Are there other artists who you look at or who influence your artistic process?
I think the work I love the best is the work I know the best. Artists whose work I’ve seen many times for a lifetime. I have an ongoing conversation with that work that helps me to be able think about my own. Sometimes I get to know the artist and the relationship with the work becomes more intense. I have tried to cultivate a broad aesthetic, not only appreciating a style or form but to be as open as possible. I am always drawn to artists who work differently than I do, mystified as to how those ideas formed and how those ideas can help me learn. In college, I discovered Ed Keinholz, Richard Tuttle, Vija Celmins, Nancy Rubins, Louise Bourgeois, Lee Bontecou, Ree Morton, and they have remained important.
I just came back from New York and saw the Nauman show. His work carries a profound realization of how words, language, and how we think influences what we do—and even though I’ve thought about this idea for a long time, it struck me deeply. The work was elegant like a beautiful solution to a math problem. It was like attending a master class.
Do you think there is a different perspective of ceramic art overall between the west and the east coast?
When I first moved to California I thought about this more often. I remember that I was surprised by how people were so concerned with their own internal well-being. There seemed to me to be a heightened awareness of one’s mental and physical health. Everyone knew about nutrition, and the environment, what terroir is, and everyone meditated and did yoga. Everyone talked about EST (Erhard Seminars Training). And the beauty in nature was equal to nothing else, going for a walk (here they say hike), was like going to temple.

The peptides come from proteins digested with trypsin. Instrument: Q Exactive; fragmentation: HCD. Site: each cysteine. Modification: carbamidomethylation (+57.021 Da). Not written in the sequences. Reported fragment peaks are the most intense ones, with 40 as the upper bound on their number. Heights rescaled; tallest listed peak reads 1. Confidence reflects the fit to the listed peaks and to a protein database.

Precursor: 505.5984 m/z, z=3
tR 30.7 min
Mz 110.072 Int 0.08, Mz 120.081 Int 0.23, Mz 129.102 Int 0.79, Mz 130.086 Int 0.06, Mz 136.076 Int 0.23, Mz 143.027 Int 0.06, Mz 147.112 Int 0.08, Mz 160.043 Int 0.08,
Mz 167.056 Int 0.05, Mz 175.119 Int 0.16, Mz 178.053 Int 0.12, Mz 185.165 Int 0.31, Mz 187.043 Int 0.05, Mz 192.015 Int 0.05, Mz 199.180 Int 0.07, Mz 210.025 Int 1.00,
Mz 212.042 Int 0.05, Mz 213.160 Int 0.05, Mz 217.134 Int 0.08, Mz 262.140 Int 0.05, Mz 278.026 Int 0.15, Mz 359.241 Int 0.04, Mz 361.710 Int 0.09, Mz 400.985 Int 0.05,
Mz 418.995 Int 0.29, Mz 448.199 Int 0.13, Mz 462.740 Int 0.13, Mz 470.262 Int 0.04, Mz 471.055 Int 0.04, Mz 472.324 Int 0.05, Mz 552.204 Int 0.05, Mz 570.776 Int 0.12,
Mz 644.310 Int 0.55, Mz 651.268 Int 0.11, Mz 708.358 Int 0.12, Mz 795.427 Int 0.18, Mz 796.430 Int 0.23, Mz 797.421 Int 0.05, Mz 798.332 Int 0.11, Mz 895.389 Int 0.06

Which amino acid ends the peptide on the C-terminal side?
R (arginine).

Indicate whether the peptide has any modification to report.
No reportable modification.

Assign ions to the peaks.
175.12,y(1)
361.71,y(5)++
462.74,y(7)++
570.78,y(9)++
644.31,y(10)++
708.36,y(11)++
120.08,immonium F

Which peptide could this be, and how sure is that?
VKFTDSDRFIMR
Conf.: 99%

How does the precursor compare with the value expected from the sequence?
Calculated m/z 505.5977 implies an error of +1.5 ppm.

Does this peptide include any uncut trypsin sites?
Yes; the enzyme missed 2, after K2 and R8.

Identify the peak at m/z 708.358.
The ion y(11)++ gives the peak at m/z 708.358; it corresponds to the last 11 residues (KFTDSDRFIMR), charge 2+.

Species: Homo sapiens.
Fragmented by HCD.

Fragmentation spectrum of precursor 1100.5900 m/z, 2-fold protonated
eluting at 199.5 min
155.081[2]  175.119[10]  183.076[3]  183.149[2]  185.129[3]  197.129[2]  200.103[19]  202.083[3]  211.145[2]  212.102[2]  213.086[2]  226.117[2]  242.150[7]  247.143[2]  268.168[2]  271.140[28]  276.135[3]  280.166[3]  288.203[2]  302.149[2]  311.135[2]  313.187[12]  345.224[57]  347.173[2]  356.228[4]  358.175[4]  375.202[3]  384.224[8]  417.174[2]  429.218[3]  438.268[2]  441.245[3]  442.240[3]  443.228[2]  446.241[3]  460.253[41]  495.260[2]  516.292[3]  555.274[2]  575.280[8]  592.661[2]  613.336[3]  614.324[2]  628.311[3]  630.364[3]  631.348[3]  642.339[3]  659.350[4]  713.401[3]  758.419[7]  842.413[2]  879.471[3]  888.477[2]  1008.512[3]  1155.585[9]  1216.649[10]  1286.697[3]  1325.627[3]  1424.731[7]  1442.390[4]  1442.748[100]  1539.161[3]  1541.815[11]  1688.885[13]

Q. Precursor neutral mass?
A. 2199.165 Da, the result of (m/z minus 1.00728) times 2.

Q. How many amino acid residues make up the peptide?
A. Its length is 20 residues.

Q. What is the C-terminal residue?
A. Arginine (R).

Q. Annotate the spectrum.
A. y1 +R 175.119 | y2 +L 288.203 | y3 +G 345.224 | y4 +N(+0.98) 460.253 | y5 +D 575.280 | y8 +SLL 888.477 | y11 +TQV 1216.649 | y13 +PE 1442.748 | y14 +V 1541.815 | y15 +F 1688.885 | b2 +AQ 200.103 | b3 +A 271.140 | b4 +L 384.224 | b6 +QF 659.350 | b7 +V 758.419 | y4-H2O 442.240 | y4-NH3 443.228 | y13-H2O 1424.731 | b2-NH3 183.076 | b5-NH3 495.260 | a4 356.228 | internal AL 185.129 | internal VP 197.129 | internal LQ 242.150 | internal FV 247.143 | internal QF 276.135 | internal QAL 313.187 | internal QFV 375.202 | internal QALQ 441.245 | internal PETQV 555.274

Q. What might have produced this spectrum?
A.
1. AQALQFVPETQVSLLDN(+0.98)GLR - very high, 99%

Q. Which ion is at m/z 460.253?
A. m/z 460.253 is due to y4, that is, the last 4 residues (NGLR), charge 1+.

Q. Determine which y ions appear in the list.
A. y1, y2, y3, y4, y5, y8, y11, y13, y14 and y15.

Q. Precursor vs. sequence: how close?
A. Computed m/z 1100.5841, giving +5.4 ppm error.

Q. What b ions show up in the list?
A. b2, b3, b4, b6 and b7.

Back east, from my experience, I thought most people were concerned with the external: politics, education, culture and the economy. There was art, theater, film and fashion. There was the crush in the subway and the river of people on the streets. To me, the east coast was punk, chaos, anarchy, and violence, and the west coast was funk, irreverence, ego and humor. I think both were transgressive and dark, and full of energy.
From an outsider’s perspective, Northern California is a very remarkable place, with a concentration of artists contributing to its culture, and there was an attentiveness by the social constructs and institutions that supported them. Collectors and collections here are sometimes fueled by and focused on the region and the specificities of place. In my mind there was the east coast along with the rest of the United States, and then California was a completely new country.
My education on the east coast was informed by European aesthetics and technology rooted in the industrial revolution. At school it was never an option to use commercial glaze. We built our own kilns and were encouraged to make our own tools—very Leachian. And there was great attention paid to Asian history in ceramics, that was the archetype. As a young artist after graduate school, I knew the art world as a place surfeited with the politics of money and class, graffiti, aids, and the difficulties of surviving, no less being able to continue working in the city. In New York I learned about the world by going to the Met which seemed to me to reveal the history of humanity through art, distortions and all. Maybe ceramic artists were more impatient in California and in a hurry to get on with the new.
To find out more about Annabeth and her work, visit her website.